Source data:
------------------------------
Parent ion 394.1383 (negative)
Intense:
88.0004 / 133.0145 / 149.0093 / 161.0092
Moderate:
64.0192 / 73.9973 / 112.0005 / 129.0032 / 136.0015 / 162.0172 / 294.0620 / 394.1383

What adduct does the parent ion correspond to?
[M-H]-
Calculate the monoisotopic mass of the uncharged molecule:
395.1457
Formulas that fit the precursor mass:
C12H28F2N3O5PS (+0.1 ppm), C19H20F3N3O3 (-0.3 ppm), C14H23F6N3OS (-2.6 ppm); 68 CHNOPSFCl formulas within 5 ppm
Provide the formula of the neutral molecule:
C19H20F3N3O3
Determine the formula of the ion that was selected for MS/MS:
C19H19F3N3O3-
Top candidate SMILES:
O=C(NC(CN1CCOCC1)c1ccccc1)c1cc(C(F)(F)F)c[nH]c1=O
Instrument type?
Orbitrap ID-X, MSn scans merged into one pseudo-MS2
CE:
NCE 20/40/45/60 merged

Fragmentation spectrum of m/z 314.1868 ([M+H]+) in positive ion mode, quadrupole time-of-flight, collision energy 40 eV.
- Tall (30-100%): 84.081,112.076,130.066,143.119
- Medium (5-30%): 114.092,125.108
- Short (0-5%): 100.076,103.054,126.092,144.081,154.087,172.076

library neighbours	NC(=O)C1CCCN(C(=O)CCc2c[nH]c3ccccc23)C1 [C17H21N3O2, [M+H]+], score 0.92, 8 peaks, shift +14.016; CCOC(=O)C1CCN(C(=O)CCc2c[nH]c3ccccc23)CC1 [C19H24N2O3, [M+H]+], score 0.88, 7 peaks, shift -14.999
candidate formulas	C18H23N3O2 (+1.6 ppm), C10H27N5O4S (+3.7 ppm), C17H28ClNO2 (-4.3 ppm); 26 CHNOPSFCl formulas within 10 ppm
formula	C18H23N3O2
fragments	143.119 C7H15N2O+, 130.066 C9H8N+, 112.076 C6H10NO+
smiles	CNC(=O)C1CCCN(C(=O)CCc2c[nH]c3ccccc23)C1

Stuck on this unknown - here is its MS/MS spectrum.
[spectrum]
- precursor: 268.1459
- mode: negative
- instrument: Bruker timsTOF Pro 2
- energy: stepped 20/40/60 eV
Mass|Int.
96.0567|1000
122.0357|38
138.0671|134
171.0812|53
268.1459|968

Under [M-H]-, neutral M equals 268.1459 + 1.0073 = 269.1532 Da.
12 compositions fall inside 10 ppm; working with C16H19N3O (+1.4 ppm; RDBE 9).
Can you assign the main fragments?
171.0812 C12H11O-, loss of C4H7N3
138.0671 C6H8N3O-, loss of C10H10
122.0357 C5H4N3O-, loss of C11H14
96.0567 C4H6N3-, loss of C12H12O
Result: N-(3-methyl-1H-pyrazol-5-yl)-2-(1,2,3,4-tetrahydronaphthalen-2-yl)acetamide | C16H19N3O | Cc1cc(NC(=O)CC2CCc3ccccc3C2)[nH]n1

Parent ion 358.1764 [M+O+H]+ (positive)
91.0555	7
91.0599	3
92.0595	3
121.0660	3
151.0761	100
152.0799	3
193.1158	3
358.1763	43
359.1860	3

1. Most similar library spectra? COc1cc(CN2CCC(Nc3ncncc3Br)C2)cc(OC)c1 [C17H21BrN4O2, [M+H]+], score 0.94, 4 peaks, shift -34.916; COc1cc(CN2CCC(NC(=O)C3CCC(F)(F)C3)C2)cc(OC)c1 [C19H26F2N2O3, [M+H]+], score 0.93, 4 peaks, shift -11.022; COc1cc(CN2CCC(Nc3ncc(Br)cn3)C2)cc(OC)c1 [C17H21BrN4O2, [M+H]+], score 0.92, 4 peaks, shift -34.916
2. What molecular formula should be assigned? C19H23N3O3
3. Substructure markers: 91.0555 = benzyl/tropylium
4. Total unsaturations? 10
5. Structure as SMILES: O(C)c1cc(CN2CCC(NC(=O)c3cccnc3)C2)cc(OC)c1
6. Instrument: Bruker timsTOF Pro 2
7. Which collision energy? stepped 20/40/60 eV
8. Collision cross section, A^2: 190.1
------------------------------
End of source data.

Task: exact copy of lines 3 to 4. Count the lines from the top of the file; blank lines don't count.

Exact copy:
88.0004 / 133.0145 / 149.0093 / 161.0092
Moderate: